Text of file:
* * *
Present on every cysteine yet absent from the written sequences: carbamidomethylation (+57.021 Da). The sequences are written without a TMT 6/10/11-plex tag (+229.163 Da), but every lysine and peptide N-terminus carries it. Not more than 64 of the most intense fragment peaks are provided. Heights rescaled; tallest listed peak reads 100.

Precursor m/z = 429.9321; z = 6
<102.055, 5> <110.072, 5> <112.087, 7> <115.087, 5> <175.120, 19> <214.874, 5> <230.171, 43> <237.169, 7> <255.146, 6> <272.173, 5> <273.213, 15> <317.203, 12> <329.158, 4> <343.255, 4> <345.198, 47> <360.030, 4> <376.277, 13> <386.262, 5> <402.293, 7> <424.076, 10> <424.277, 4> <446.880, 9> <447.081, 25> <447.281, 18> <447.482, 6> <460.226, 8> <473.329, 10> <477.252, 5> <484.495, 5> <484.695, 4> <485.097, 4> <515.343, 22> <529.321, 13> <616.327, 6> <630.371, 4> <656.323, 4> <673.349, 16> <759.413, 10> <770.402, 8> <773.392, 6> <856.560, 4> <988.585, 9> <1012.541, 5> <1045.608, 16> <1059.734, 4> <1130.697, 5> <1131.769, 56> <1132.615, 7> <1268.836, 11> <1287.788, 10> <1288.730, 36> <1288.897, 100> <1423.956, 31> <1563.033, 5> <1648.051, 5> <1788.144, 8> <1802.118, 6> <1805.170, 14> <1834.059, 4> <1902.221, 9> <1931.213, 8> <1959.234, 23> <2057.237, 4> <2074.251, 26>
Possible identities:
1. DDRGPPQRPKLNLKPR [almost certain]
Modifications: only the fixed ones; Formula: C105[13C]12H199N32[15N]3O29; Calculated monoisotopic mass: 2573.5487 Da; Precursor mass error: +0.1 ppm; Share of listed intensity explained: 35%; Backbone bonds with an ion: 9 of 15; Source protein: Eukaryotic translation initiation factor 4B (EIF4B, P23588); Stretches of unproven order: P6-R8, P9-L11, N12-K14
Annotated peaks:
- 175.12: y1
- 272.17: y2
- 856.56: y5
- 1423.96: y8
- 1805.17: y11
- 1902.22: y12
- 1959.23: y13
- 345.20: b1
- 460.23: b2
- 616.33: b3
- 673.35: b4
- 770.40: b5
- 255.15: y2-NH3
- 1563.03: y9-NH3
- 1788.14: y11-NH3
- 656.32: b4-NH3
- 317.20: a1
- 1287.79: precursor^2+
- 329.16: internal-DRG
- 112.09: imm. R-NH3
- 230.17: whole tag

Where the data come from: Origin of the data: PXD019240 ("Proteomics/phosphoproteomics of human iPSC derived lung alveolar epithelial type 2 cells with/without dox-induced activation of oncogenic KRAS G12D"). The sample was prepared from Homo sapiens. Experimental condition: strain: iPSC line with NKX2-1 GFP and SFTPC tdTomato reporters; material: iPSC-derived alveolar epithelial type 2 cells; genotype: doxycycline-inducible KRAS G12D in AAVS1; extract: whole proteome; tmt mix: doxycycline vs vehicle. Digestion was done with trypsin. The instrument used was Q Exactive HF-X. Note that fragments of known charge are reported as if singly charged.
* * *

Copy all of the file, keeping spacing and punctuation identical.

Present on every cysteine yet absent from the written sequences: carbamidomethylation (+57.021 Da). The sequences are written without a TMT 6/10/11-plex tag (+229.163 Da), but every lysine and peptide N-terminus carries it. Not more than 64 of the most intense fragment peaks are provided. Heights rescaled; tallest listed peak reads 100.

Precursor m/z = 429.9321; z = 6
<102.055, 5> <110.072, 5> <112.087, 7> <115.087, 5> <175.120, 19> <214.874, 5> <230.171, 43> <237.169, 7> <255.146, 6> <272.173, 5> <273.213, 15> <317.203, 12> <329.158, 4> <343.255, 4> <345.198, 47> <360.030, 4> <376.277, 13> <386.262, 5> <402.293, 7> <424.076, 10> <424.277, 4> <446.880, 9> <447.081, 25> <447.281, 18> <447.482, 6> <460.226, 8> <473.329, 10> <477.252, 5> <484.495, 5> <484.695, 4> <485.097, 4> <515.343, 22> <529.321, 13> <616.327, 6> <630.371, 4> <656.323, 4> <673.349, 16> <759.413, 10> <770.402, 8> <773.392, 6> <856.560, 4> <988.585, 9> <1012.541, 5> <1045.608, 16> <1059.734, 4> <1130.697, 5> <1131.769, 56> <1132.615, 7> <1268.836, 11> <1287.788, 10> <1288.730, 36> <1288.897, 100> <1423.956, 31> <1563.033, 5> <1648.051, 5> <1788.144, 8> <1802.118, 6> <1805.170, 14> <1834.059, 4> <1902.221, 9> <1931.213, 8> <1959.234, 23> <2057.237, 4> <2074.251, 26>
Possible identities:
1. DDRGPPQRPKLNLKPR [almost certain]
Modifications: only the fixed ones; Formula: C105[13C]12H199N32[15N]3O29; Calculated monoisotopic mass: 2573.5487 Da; Precursor mass error: +0.1 ppm; Share of listed intensity explained: 35%; Backbone bonds with an ion: 9 of 15; Source protein: Eukaryotic translation initiation factor 4B (EIF4B, P23588); Stretches of unproven order: P6-R8, P9-L11, N12-K14
Annotated peaks:
- 175.12: y1
- 272.17: y2
- 856.56: y5
- 1423.96: y8
- 1805.17: y11
- 1902.22: y12
- 1959.23: y13
- 345.20: b1
- 460.23: b2
- 616.33: b3
- 673.35: b4
- 770.40: b5
- 255.15: y2-NH3
- 1563.03: y9-NH3
- 1788.14: y11-NH3
- 656.32: b4-NH3
- 317.20: a1
- 1287.79: precursor^2+
- 329.16: internal-DRG
- 112.09: imm. R-NH3
- 230.17: whole tag

Where the data come from: Origin of the data: PXD019240 ("Proteomics/phosphoproteomics of human iPSC derived lung alveolar epithelial type 2 cells with/without dox-induced activation of oncogenic KRAS G12D"). The sample was prepared from Homo sapiens. Experimental condition: strain: iPSC line with NKX2-1 GFP and SFTPC tdTomato reporters; material: iPSC-derived alveolar epithelial type 2 cells; genotype: doxycycline-inducible KRAS G12D in AAVS1; extract: whole proteome; tmt mix: doxycycline vs vehicle. Digestion was done with trypsin. The instrument used was Q Exactive HF-X. Note that fragments of known charge are reported as if singly charged.